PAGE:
Mrs. Wiggs of the Cabbage Patch

December 20, 2015

Great Grandma Mary Etta’s journal entry for Wednesday, January 9, 1935:


“40° – Still cloudy/fog – Carpet for hall came – Hilda came over brought a colander – sour kraut for supper + pig tails – Roberta came up, bring loaf of bread, take music lesson – Saw Mrs. Wiggs Cabbage Patch.”

It’s often said that shared experiences build relationships. I cannot, of course, go back in time and share these events with my great grandma, but I can recreate them. Today, almost 81 years later, I can take in (parts of) the same show courtesy of Youtube. (View Mrs. Wiggs of the Cabbage Patch: Part 1; Part 2)

Movie Ticket



Above is some info I found online about the cost of a movie ticket back in 1935…

What I was able to view of the movie was really entertaining; it was full of witty jokes and good, clean humor. I really enjoyed it and it’s neat to think how great grandma Mary Etta likely laughed at the same jokes I just enjoyed some 81 years later. Good humor never goes out of fashion. I’d really like to see the entire film, if I ever get the chance.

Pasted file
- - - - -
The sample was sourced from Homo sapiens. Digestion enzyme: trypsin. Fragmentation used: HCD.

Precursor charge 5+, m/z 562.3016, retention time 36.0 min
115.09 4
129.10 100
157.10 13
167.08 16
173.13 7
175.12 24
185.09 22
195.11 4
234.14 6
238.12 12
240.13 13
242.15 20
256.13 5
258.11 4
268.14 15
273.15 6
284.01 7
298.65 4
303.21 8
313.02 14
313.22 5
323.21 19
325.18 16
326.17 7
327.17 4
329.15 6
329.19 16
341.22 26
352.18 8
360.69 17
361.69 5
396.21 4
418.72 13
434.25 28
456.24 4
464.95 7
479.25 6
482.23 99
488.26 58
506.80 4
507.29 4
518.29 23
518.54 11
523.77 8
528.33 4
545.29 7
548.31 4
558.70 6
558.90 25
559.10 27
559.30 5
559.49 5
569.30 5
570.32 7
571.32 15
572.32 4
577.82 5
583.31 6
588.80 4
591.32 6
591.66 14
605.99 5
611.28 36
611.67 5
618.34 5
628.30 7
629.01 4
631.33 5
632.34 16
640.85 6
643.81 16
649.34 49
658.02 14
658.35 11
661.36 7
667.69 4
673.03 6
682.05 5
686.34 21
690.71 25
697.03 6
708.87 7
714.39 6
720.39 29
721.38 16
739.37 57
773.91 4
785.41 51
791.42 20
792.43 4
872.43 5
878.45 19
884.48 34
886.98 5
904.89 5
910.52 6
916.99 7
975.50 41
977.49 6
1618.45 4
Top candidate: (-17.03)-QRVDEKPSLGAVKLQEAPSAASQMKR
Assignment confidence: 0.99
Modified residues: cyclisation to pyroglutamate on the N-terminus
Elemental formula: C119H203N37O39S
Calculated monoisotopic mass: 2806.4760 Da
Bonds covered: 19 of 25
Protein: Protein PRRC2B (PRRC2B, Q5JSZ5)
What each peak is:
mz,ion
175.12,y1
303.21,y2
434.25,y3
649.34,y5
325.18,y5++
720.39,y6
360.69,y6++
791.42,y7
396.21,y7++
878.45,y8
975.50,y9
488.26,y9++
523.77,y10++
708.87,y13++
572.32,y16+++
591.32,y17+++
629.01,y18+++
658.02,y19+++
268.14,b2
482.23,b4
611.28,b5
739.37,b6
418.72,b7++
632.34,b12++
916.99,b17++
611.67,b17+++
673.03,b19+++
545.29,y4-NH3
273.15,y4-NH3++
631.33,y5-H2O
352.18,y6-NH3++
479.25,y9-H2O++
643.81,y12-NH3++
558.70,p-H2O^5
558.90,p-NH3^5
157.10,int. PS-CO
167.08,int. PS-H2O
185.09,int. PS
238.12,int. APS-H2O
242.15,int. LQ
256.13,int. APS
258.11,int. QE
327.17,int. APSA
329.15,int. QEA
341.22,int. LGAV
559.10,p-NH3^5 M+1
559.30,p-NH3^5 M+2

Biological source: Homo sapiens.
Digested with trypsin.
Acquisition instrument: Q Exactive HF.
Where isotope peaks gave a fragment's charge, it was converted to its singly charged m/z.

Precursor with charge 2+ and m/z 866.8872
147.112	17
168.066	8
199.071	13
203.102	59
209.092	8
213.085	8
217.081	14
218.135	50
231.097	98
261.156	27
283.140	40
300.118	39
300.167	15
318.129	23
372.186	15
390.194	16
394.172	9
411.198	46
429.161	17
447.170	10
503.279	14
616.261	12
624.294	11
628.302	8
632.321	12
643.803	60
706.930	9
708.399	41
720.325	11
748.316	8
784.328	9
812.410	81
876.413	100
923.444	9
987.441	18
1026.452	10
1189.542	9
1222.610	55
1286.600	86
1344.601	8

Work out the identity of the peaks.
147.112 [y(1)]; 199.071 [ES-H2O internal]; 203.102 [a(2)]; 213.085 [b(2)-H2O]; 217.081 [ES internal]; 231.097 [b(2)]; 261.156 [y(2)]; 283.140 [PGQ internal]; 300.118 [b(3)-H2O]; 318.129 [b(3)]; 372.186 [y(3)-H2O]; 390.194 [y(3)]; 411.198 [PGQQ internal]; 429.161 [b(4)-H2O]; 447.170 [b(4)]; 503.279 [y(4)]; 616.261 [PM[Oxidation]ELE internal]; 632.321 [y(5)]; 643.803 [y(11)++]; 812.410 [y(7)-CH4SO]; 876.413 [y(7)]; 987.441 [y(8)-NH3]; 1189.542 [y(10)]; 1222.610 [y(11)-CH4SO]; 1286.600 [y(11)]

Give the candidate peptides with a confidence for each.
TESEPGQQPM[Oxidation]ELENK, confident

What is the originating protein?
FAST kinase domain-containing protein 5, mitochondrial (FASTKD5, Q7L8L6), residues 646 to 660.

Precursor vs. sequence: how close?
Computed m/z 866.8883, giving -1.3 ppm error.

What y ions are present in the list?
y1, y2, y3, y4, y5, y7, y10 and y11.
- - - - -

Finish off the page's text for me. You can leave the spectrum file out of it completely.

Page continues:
A couple things I learned from the movie…

  1. The way to matrimonial bliss is to be able to bake an amazing mince pie.
  2. Falsely entrapping a man by deceiving him about your cooking skills is quite unforgivable and could possibly lead to an annulment, especially if he himself cannot cook. (I loved the part where he added the egg – shell and all – while attempting to cook!)Mince Pie

I’ve never baked a mince pie…so I figure why not find a mince pie recipe in Mary Etta’s cookbook and give it a try? That’s what I intend to do and will share with you in my next post.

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1 Comment

  • Reply Jim Edstrom December 23, 2015 at 3:04 am

    I love the way events in the diary lead you to experiment with the recipes and to have new experiences like watching a movie Mary Etta saw 81 years ago. The best way to meet her is to encounter the randomness of her life.

    Hilda was Hilda Edstrom, sister of Mary Etta’s son-in-law Eric Edstrom, and Roberta was her grand-daughter, our Aunt.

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